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I’m thinking, absolutely not, but apparently, it’s all the rage in India.

I think that a woman going for fertility treatment, and getting pregnant when she’s well into her sixties is beyond cruel, and should not be allowed.

A child should come into the world at least expecting his/her parents to live through his/her childhood, not be waiting for them to die, because they happen to be old.

What say you?


  • Sparky
    December 11
    11:53 am

    My view? Definitely not. Not at all. In fact lower it to 60 and (if it were possible) apply it to both genders.

    People become weaker, the tire more easily and they become more susceptible to illness as they age. That’s simple truth. Someone in their 60s and 70s is not nearly as strong as that same person in their 20-50s. They are not going to have the energy for that child, even if they will have more experience.

    A vague google search tells me the life expectancy of an Indian woman is 66.4 years and even the highest nation’s life expectancy is put down at 85. So even if she were living in Andorra, average life expectancy would put her dead when her child hits 15. Wherever she lives, having a child at 70 dooms the kid to be a young orphan.

    Perhaps I’m biased about this. My family (or at least the women of my family) are very long lived – well into their 80s, 90s and even century mark. And long before they reach such august ages their bodies and minds break down. I can’t imagine my grandmother having a baby at 70, where arthritis was already crippling her hands, her legs and making it near impossible to move. I can’t imagine my Nana having a baby at 70 when she had already forgotten how to use a microwave and was putting the electric kettle on the hob. I can’t imagine any of my great uncles or aunts having babies at that age when collectively they fill a doctor’s medical dictionary from A-Z tire after prolonged activity and simply can’t do nearly as much as they could do when they were 20 years older.

    When i heard that a Romanian woman had had a baby at 60 I thought “what a stupid, selfish woman.” because I didn’t think she could give that child the life it deserves – and she was inevitably setting the child up to lose their mother at a young age. These woman doing it at 70 leave me stunned

    ETA: And an extra measure of anger at them going through this because they were so desperate to have a “Son and heir” despite the 2 daughters they already have


  • Dawn
    December 11
    12:53 pm

    No, they should definitely not be allowed to have children that old!

    As has been said before, they are condemning the child to becoming an orphan at an early age, or even worse, having to be the carer when the parent becomes infirm.

    I was sad to see that they didn’t think that their family was complete without a son. It’s a cultural thing, I know, but it still saddens me and I feel bad for the daughters.


  • sallahdog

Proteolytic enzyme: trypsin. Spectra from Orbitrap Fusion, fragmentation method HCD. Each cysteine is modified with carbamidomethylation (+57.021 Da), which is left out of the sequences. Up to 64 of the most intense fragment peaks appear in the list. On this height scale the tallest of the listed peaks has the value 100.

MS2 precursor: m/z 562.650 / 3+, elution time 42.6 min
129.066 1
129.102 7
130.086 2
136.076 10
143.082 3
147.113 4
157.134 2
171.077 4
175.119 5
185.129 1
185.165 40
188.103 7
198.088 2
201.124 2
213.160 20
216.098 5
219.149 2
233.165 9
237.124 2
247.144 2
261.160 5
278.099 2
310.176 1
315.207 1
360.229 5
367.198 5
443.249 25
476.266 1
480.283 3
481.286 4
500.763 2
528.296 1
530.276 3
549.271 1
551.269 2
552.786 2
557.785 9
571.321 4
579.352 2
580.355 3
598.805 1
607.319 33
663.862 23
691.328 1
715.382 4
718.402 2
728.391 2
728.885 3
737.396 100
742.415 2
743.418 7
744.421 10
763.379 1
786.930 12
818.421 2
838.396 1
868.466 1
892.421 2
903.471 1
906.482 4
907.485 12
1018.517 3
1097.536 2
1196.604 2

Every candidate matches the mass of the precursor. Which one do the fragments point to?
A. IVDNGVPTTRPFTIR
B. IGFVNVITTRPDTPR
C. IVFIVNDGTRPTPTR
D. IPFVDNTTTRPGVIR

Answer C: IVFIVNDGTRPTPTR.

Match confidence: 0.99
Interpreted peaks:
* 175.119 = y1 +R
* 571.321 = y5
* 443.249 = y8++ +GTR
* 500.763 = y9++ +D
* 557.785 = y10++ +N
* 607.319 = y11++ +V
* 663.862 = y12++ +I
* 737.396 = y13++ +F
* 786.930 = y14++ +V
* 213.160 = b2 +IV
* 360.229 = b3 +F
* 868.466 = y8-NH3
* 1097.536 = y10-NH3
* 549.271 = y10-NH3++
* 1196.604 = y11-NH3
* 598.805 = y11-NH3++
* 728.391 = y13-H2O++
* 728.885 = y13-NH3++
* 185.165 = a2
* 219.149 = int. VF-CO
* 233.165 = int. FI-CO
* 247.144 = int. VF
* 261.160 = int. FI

December 11
    3:13 pm

    As someone who is part of the sandwich generation (having both children and an aging parent in my home) I feel for the child. Even if the parent lives to their adulthood, you can bet they will be caretakers before they have had a chance to be a kid…

    It was one thing to have my mother come live with me in my 40s,another to expect me to take care of her in my teens or childhood… I do feel sad that female children aren’t valued the way male children are (btw, that happens even in our “enlightened” society)…


  • My ex’s father married in his late forties and, since he was going to have eight children no matter what… my ex and his younger brother were born after their father turned sixty, and their mother was in her forties. From the moment they could understand speech they were told not to bother or anger their father, because if he died (he had heart issues) it would be their fault. What a lovely way to grow up, huh?

    So, while I understand an accidental pregnancy at any age, the idea of purposefully seeking it, well past middle age, seems cruel to the child.

    Short version: hell, NO


  • It totally aggravates me that a woman in her 70s would use ART (assisted reproductive technology) to become pregnant. I do think it’s selfish to have a child you’ll likely not be able to properly care for and for the motives expressed. It seems extremely unethical of the doctor involved too.

    Still, I wouldn’t support any sort of measure to deny ART to mothers of advanced age. As a young woman going through the hells of infertility and having to constantly defend our choice to go through treatment, I don’t think it’s right for me or anyone else to decide who can or can’t receive care. I would worry that it would be old moms first, then obese moms, then poor moms or “unfit” moms or whatever.

    Yeah. It sounds paranoid but in some ways, at least here in the US, it’s already happening. Women with BMIs above 30 are routinely denied care. Couples in the middle class are priced out of ART. Even adoptions (domestic infant adoptions) are outrageously expensive (26-30K.)